Despite what many people think, miniature horses aren’t just smaller versions of full-sized horses. Minis have unique needs and require different care than other horses. If you do the same things for your minis as you do for your other horses, you could end up with draft-sized problems.
Whether you’ve had horses for years and have acquired your first mini or you’re new to the equine world altogether, there are a few things that you’ll need in order to care for your miniature horse properly.
The 7 Essential Miniature Horse Supplies to Get You Started
1. Halters and Lead Shanks
Things to Consider: Halters should be miniature sized, not pony, yearling, or weanling sized.
Most horses are sold with a halter and lead shank, but not always. Regardless, you will want to keep an extra on hand in case you need it.
For most situations, a nylon halter will do. If you live somewhere that experiences cold winter weather, you may want to keep a rope halter handy. Buckles on nylon halters are made of metal, which can be uncomfortable in the cold. If you plan to show your mini in conformation or halter classes, you will also need a leather show halter and shank for this purpose.
The Weaver Leather Nylon Miniature Adjustable Halter is a great all-purpose nylon halter, and the Showman Miniature Horse Leather Show Halter is easily polished up for horse shows. If you are in need of a rope halter, we recommend the Tough 1 Miniature Poly Rope Tied Halter.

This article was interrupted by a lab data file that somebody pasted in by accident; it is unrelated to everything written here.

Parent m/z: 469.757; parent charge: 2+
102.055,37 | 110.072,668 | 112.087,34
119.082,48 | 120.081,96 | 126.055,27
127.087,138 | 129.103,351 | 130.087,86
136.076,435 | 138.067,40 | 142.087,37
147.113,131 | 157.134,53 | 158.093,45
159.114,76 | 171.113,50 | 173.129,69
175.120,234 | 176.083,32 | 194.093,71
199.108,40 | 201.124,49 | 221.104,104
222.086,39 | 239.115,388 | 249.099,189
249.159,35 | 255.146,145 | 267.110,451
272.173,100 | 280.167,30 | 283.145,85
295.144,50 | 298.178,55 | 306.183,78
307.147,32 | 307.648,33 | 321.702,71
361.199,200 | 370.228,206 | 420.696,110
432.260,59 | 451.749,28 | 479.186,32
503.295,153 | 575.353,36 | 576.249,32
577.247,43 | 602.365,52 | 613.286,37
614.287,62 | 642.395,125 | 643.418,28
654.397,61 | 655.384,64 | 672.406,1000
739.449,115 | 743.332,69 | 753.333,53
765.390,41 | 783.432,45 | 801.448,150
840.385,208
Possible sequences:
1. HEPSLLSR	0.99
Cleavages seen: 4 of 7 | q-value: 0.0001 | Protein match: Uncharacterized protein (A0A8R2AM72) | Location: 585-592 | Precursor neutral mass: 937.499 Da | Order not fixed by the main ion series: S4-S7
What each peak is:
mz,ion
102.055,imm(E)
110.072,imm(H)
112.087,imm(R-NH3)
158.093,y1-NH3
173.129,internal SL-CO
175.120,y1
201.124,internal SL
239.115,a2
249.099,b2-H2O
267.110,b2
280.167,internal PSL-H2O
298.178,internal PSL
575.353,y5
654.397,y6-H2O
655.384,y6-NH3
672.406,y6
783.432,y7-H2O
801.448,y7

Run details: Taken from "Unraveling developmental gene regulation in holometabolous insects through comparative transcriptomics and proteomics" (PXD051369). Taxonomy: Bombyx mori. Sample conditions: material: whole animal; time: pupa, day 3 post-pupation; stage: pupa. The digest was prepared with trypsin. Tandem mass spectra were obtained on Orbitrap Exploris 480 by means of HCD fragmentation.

Lead ropes are usually sold separately from halters. It’s important that you buy a horse lead rope for your mini and not a lead designed for a sheep or a goat. While your horse may be the same height as a goat, lead ropes for smaller animals aren’t made to tolerate the weight and strength of a horse, should yours ever test it out. We also recommend using a cotton lead rope, as poly ropes can cause slivers in your hands if you happen to be holding it when a horse pulls back.
2. Grooming Supplies
Things to Consider: Grooming a miniature horse is the same as grooming any other horse.
If you are already a horse owner, you likely have more horse brushes than you know what to do with. Fortunately, the grooming tools for a miniature horse are the same as for any other horse, so you don’t need to buy special tools.
There are a few brushes that are considered essential for proper horse grooming: hoof pick, shedding blade, curry comb, dandy brush, soft brush, and mane/tail comb. You will likely also need to invest in a sweat scraper, a face brush, and a mane and tail brush, as a comb doesn’t serve all purposes.
We recommend Derby Originals Premium Comfort 9-piece Horse Grooming Kit if you are just starting out and need grooming tools. It contains all the brushes that you need in a handy carry bag.
3. Medications and Dewormers
Things to Consider: How often you need to deworm your horse will depend on their fecal egg load.
Unlike other animals that can use the same type of dewormer over and over again, horses need their dewormer rotated over the course of the year. While Ivermectin is still the powerhouse dewormer, many horses (and parasites) become resistant to Ivermectin if it is overused. To avoid dewormer resistance, horses need a rotating schedule of Ivermectin, Moxidectin, Praziquantel, and Pyrantel to keep them worm free.
Veterinarians recommend that you have fecal egg counts done on your horses at least once per year in the spring to determine their overall parasite load. Horses that are low shedders (have low egg counts) can be dewormed twice per year in spring and fall. Moderate shedders need deworming three times per year, whereas high shedders should be dewormed four times per year.